SAFETY LANES FOR MARINE NAVIGATION

Capt. Lorne G. Taylor

Peer Reviewed

Abstract: THE POPULATION and resulting economic needs of the United States-and the world in general is rising at a rapid rate and directs attention to the needs associated with an expanding economy. Marine commerce plays a leading role in our economic development. Statistics indicate that about ninety-eight percent of the Nation’s foreign trade moves by waterborne carrier, and the continued development of navigational systems is vital to the safe movement of this commerce. One of the primary considerations of any maritime nation is the safety of life and property at sea. There has been an unending search to make the seas safe from collisions and disaster. Despite man’s long experience as a shipbuilder and navigator, the efficiency and safety of maritime commerce remains a major international problem. Exclusive of war years, an average of 270 ships registered with Lloyd’s are lost every year.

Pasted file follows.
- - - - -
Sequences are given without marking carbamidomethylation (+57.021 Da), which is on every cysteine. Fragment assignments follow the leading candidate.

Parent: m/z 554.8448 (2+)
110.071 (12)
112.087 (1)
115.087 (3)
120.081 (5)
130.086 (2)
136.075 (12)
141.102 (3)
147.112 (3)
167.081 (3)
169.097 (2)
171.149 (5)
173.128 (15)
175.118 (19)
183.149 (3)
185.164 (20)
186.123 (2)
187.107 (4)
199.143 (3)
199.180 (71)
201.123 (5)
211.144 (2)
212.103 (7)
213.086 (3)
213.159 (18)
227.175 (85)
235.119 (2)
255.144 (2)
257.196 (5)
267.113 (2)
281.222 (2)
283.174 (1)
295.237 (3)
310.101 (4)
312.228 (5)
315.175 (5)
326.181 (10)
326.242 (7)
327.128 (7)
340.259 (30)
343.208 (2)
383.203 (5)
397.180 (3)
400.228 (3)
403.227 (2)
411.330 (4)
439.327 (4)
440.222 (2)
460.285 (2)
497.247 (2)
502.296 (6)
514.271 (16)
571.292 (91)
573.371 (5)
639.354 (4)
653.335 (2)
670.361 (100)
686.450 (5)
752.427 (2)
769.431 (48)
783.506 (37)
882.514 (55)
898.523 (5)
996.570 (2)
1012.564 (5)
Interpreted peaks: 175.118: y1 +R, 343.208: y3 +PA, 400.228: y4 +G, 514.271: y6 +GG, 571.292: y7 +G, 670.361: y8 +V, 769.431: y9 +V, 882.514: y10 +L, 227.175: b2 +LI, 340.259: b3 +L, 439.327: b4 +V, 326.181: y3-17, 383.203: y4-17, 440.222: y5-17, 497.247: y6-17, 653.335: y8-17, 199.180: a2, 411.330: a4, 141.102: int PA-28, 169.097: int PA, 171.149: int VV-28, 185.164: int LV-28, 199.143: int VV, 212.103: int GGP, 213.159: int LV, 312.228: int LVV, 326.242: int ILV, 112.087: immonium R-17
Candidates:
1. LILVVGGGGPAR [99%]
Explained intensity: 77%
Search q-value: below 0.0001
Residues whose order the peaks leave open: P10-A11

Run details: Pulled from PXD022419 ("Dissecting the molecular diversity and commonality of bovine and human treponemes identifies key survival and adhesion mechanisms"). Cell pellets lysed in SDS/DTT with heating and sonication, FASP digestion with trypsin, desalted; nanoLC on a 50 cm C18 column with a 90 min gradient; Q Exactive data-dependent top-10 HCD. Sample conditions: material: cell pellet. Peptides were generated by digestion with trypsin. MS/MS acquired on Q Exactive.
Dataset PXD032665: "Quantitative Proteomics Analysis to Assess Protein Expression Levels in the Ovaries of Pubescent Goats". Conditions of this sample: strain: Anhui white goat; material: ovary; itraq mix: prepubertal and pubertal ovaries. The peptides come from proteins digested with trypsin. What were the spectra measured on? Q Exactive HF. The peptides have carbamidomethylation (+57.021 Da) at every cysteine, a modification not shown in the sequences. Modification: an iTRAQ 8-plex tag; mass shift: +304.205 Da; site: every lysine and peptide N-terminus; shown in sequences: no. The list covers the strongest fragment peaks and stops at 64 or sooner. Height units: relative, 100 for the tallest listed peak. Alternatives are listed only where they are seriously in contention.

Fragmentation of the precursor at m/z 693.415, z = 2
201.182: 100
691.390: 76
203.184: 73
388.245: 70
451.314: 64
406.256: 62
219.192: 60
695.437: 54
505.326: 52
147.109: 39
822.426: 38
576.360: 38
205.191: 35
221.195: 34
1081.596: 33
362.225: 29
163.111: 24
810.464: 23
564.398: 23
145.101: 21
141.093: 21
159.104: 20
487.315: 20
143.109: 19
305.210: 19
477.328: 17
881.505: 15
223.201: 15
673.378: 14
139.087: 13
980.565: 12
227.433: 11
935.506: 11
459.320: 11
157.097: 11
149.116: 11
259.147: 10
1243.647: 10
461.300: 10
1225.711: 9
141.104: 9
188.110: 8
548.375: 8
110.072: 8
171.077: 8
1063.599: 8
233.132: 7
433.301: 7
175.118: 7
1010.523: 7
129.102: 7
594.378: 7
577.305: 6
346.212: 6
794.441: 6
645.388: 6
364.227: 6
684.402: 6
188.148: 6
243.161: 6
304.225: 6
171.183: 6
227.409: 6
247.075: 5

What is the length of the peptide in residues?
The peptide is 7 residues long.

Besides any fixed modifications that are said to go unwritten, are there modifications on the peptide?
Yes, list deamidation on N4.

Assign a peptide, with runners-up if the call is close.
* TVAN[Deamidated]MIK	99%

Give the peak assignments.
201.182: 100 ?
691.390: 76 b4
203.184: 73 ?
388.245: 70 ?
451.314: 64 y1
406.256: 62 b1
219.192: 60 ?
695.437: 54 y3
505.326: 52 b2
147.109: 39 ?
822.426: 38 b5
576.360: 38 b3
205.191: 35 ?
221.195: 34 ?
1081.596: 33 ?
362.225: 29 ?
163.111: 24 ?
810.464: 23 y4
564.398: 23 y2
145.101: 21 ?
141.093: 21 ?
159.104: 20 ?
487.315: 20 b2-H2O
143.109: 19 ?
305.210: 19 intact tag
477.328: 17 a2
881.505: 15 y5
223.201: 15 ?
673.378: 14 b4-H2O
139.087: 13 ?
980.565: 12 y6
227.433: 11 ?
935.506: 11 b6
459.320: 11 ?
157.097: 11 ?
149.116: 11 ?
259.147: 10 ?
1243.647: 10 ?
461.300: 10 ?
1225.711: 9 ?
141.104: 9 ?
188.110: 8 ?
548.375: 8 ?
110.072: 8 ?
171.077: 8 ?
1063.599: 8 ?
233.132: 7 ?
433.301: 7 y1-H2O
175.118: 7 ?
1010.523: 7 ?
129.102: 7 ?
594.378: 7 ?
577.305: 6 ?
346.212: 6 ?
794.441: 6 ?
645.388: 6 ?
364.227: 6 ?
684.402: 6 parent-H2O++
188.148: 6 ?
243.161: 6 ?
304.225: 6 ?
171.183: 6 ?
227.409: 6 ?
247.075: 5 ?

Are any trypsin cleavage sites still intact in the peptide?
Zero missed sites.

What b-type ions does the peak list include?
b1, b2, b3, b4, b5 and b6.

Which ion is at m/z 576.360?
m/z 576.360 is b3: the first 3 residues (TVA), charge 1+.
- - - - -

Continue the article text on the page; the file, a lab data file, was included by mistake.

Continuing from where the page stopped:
Published in: NAVIGATION, Journal of the Institute of Navigation, Volume 14, Number 1
Pages: 52 - 60
Cite this article: Taylor, Capt. Lorne G., "SAFETY LANES FOR MARINE NAVIGATION", NAVIGATION, Journal of The Institute of Navigation, Vol. 14, No. 1, Spring 1967, pp. 52-60.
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